# Freeman Dyson's example of an unprovable truth

Freeman Dyson has claimed that

$$\nexists m,n \operatorname{Reversed}(2^n) = m ^ 5$$

(where $\operatorname{Reversed}(l)$ just is the reverse of the digits of $l$ in base 10), is probably an example of an unprovable truth (source), and that even if it's not, there are many similar statements, some of which will be unprovable. As a heuristic argument, he says that a proof would have to rely on some pattern in the digits of powers of two, but those seem to be random.

Is this heuristic argument reasonable? I was surprised because I had thought that a search for undecidable arithmetic statements in Peano Arithmetic (let alone ZFC or something stronger) was rather challenging. But maybe that's only for (a) provably unprovable statements or (b) interesting statements. I'd tend to assume Dyson knows what he's talking about here, but am still curious.

-
In this area, as in many others, guesses are easier than theorems. There are now a few more or less "natural" statements about the integers that have been shown not provable in Peano Arithmetic (modulo the usual consistency assumptions). Look for the Paris-Harrington Theorem. –  André Nicolas Jun 10 '12 at 20:35
I suspect that Dyson doesn't know whether the statement is true or not (though in a sense he thinks it is very probably true) but thinks that there is no obvious way of proving it and so says it is probably not provable. –  Henry Jun 10 '12 at 20:35
It's clearly a heuristic argument. Logically, you can't do any better, since we're talking about absolutely unprovable true statements, not just ones unprovable in a particular system. My question is whether it's a good heuristic argument. –  user802500 Jun 10 '12 at 20:40
André, what's interesting about this is that Dyson's claim seems to be that it is probably undecidable in any reasonable system we might come up with. In contrast, the version of the Ramsey Theorem involved in the Paris Harrington theorem is decidable, just not in PA. –  user802500 Jun 10 '12 at 20:43
The link to the source no longer works. –  Martin Jun 17 '13 at 3:46

There are many quotes from Dyson's paper/book in this note by Calude: Dyson Statements that Are Likely to Be True but Unprovable

In the end (looking at the quotes in that note), Dyson's argument seems to be: because the identity in question seems to be very "likely" to be true, it must be true. Of course that is not a very strong argument, even for a heuristic one. There are many true statements in mathematics that nevertheless would be extremely "unlikely". In other words, looking at the negations of these "unlikely" but true statements, there are many false statements in mathematics that would nevertheless be extremely "likely" in a naive sense. (For the moment we will assume the claims about "likelihood" and probabilities are correct; that is a separate problem I will discuss below).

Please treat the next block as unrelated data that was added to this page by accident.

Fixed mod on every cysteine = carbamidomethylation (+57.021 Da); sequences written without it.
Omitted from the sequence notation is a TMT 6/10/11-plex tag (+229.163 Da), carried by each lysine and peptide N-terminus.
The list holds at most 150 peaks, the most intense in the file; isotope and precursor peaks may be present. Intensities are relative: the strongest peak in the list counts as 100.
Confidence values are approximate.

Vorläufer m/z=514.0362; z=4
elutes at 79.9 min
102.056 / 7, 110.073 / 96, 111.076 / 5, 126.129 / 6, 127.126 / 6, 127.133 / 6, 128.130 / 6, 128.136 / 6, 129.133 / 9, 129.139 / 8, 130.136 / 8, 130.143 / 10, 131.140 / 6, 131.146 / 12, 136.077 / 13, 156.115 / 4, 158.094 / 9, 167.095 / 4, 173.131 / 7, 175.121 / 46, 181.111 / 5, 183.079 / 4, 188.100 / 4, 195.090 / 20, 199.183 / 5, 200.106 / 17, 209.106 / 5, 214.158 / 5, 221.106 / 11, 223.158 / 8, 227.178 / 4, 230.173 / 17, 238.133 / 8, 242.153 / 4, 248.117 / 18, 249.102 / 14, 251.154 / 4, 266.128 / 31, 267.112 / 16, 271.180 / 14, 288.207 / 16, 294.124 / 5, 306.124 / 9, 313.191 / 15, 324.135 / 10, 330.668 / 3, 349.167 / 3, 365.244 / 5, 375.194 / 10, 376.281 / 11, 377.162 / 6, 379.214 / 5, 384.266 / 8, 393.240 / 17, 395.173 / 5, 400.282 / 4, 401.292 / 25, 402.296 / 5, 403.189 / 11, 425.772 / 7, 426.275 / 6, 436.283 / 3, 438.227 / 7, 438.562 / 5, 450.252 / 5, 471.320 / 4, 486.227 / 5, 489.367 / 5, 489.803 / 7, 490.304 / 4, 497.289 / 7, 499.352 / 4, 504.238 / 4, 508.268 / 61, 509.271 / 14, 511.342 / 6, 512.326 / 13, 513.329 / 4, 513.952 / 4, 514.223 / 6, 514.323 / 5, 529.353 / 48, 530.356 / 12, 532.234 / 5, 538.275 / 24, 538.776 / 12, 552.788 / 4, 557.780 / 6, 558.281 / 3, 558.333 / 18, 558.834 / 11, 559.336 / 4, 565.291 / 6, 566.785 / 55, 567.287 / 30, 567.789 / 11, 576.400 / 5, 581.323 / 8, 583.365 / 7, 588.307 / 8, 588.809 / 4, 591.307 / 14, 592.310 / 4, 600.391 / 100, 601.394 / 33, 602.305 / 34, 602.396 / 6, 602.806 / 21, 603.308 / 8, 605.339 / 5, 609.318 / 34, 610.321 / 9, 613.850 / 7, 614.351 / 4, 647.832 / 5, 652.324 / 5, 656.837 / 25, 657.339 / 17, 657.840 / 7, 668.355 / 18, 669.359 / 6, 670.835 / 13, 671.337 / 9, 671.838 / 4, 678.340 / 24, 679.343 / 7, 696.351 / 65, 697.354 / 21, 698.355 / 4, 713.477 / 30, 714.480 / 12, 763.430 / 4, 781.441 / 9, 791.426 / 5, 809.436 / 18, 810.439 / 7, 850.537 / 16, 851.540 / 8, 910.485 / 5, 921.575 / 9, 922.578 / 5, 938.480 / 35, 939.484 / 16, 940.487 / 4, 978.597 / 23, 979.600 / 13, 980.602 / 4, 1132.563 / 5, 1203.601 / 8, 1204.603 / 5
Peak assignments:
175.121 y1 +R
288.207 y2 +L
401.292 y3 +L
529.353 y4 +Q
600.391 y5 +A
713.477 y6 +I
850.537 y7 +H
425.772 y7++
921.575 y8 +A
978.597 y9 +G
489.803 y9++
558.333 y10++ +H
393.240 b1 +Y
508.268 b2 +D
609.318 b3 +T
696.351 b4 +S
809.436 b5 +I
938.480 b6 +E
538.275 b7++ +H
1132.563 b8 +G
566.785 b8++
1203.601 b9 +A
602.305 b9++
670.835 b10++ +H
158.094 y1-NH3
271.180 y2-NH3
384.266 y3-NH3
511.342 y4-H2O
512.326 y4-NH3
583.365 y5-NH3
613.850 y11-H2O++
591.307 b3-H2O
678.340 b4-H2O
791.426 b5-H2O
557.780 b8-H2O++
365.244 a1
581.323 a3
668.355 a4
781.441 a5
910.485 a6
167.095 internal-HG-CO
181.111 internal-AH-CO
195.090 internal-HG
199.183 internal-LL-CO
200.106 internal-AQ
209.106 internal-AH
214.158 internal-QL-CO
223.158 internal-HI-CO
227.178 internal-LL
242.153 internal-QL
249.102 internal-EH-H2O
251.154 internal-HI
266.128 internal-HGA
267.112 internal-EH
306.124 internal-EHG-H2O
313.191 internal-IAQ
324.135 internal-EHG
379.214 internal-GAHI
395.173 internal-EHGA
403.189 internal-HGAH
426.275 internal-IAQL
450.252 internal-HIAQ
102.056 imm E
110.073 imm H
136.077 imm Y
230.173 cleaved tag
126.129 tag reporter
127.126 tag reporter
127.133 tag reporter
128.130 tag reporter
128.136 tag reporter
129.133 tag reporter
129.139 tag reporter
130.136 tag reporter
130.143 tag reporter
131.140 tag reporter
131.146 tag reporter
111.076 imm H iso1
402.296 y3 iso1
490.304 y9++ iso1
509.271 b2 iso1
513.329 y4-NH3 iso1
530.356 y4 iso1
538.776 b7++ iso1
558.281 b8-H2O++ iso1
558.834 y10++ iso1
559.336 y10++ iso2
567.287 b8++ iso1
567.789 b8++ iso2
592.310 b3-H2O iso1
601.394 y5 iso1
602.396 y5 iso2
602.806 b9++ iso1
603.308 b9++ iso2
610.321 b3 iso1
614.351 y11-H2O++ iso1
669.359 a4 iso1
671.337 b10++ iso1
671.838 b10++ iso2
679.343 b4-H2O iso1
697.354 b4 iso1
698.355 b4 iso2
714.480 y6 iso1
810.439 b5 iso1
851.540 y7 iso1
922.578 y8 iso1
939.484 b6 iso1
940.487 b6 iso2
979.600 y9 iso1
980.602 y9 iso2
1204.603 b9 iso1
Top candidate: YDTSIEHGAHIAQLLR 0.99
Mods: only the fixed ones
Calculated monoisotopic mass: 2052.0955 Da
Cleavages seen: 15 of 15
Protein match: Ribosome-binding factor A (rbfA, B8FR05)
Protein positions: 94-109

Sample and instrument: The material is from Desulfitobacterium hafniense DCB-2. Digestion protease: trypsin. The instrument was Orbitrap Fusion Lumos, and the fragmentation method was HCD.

For example, the probability that $e^{\pi i} = -1$ is zero, because the set of all $x$ with $x = -1$ has measure zero. Nevertheless $e^{\pi i}$ does equal $-1$.

The main issue is that there is a difference between "we don't understand the pattern" and "the pattern is random". There are occasionally heuristic arguments that use probabilistic methods in a compelling way, but based on the quotes I have seen Dyson's argument is not particularly compelling.

There are two other issues:

1. Dyson is using the word "random" in an unusual way. In the normal sense of probability, the probability that an $(n+1)$-digit natural number ends with $n$ zeros goes to zero very quickly as $n$ increases, but $10^n$ does always end with $n$ zeros. It may be that Dyson clarifies this in his actual book, I don't know. But the precise definition of "random" needs to be clarified to make the argument sensible.

2. Calude quotes Dyson as saying "Any proof of the statement would have to be based on some non-random property of the digits." In fact, if we had a clear definition of the notion of "random" involved (see above), then we might be able to use the very fact that the sequence is random to prove things about it. In other words we might be able to use an assumption that the identity does not hold to show that the sequence would not possess the appropriate form of randomness. This is not entirely hypothetical: in the study of Martin-Lof randomness, it is common to use the assumption that a sequence is Martin-Lof random as a hypothesis to prove facts about the sequence. In general, hypothetical arguments that claim "any possible proof" would have to take a very specific form tend not to be compelling.

-
I don't see the relevance of your comments on "unlikely" true statements. The contrapositive of "it seems likely, so it must be true" is not "it seems unlikely, so it must be false". –  Peter Taylor Oct 26 '13 at 11:57
@Peter Taylor: I added another sentence, does that help? In terms of argument schemes, "if X is likely then X must be true" and "if Z is unlikely then Z must be false" are essentially the same thing, assuming that X is likely if and only if the negation of X is unlikely. –  Carl Mummert Oct 26 '13 at 12:11
That fills the gap nicely. Thanks. –  Peter Taylor Oct 26 '13 at 12:53